The story and a half-wing with the  butler’s pantry, potting room, short hall and screened porch leads to the living room beyond. The soaring two-story ceiling, sunlight from the front and rear windows, dormer windows, deep auburgine walls and full height stone fireplace and chimney gives the living room great interior architecture. On the other side of the living room, another short hall with doors at the front and back leads to the guest suite behind the garage with a sitting room and kitchen. Two bedrooms and two baths are located upstairs.

At the opposite end of the house, the geometry of the stunning solarium with its chamfered rear corners, glass walls and glass roof connects to the gallery and to the master bedroom suite. The master bedroom has a high pitched ceiling and views to the water through the wide rear wall opening to the solarium. Above the center wing of the house are three additional bedrooms, two baths and a third room used as an office. The office has its own stair that leads to the living room below and French doors give access to the deck along the rear of the house for the office and the rear bedrooms.

After walking through the house to understand the floor plan and the flow, I returned to each room to savor the exquisite interior design. I later learned from the listing agent who accompanied me that the interiors were the result of the Owner’s innate sense of design and style. The solarium was clearly my favorite room due to its geometry, transparency and orientation for breathtaking sunsets.

I also loved the charm of the smaller service spaces. The dressing room of the master suite with its blue walls of alternating dark and light vertical stripes, the white dressing table and soft patterned window valances is a serene space to start and end the day. The butler’s pantry could service any size party and the charming potting shed would entice anyone to become a Master Gardener.

The chef’s kitchen has a painted black and white checkerboard floor and warm wood cabinets that contrasted with the lighter wood of the island.  The mirror above the sink above the side wall was a clever way to add perspective to an interior wall and the mirror reflects the decorative tile over the range on the opposite wall.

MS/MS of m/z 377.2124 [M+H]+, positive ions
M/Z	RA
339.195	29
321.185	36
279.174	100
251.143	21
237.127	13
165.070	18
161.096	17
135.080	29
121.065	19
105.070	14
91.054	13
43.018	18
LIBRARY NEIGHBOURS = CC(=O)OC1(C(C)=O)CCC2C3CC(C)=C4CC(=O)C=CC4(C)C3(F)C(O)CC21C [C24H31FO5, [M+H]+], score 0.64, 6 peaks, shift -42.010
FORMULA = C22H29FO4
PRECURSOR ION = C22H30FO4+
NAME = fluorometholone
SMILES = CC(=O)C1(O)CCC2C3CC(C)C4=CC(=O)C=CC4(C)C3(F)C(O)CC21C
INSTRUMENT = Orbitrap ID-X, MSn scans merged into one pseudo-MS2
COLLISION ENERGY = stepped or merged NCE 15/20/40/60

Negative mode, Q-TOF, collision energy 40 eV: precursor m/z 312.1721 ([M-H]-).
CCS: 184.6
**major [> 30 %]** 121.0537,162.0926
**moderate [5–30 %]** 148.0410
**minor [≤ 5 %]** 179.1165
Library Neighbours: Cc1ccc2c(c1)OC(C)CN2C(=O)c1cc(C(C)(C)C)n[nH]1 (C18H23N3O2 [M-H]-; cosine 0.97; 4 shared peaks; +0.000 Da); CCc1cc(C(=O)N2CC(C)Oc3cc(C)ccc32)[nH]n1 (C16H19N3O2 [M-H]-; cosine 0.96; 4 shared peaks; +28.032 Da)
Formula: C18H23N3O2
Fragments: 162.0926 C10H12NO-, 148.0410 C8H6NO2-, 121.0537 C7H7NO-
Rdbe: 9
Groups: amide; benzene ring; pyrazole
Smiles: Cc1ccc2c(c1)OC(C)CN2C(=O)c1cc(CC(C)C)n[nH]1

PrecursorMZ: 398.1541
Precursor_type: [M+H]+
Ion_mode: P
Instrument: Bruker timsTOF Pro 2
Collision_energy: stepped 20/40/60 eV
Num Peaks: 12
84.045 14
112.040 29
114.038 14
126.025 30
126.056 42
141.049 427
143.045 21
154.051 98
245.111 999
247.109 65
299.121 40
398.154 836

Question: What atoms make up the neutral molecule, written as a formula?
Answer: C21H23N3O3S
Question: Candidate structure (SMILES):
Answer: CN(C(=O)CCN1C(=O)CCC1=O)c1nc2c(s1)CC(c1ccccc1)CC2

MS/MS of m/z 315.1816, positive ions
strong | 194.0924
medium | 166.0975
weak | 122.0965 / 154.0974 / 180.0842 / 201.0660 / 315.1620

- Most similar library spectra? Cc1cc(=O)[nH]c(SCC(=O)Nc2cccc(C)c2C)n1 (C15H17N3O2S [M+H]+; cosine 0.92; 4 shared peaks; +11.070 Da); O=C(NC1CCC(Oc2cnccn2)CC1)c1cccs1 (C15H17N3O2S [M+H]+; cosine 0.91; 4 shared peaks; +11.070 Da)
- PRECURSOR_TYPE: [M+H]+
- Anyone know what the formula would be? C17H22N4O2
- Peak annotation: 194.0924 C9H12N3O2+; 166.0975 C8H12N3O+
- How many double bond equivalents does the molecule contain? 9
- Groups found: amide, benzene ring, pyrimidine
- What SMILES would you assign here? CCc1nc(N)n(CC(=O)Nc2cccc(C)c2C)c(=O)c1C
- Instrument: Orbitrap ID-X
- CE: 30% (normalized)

One of the second floor bedrooms was a serene space with its small scaled patterned wallpaper, window treatments and bed linens. The  master suite’s blue and white color scheme, white bed linens and floral upholstered pieces was a restful retreat.

As I left this exquisite house, I took a final look back at the solarium to make sure Ms. Scarlett wasn’t waiting there with the revolver tucked into her clutch purse….

 

For more information about this property, contact Laura Carney with Benson and Mangold Real Estate at 410-745-0415 (o), 410-310-3307 (c) or laurahcarney@gmail.com, “Equal Housing Opportunity”. Photography by Jim McKee of BroadView Concepts

Spy House of the Week is an ongoing series that selects a different home each week. The Spy’s Habitat editor Jennifer Martella makes these selections based exclusively on her experience as a architect.

Jennifer Martella has pursued her dual careers in architecture and real estate since she moved to the Eastern Shore in 2004. Her award winning work has ranged from revitalization projects to a collaboration with the Maya Lin Studio for the Children’s Defense Fund’s corporate retreat in her home state of Tennessee.

 

Spy House of the Week: “Pretty in Pink”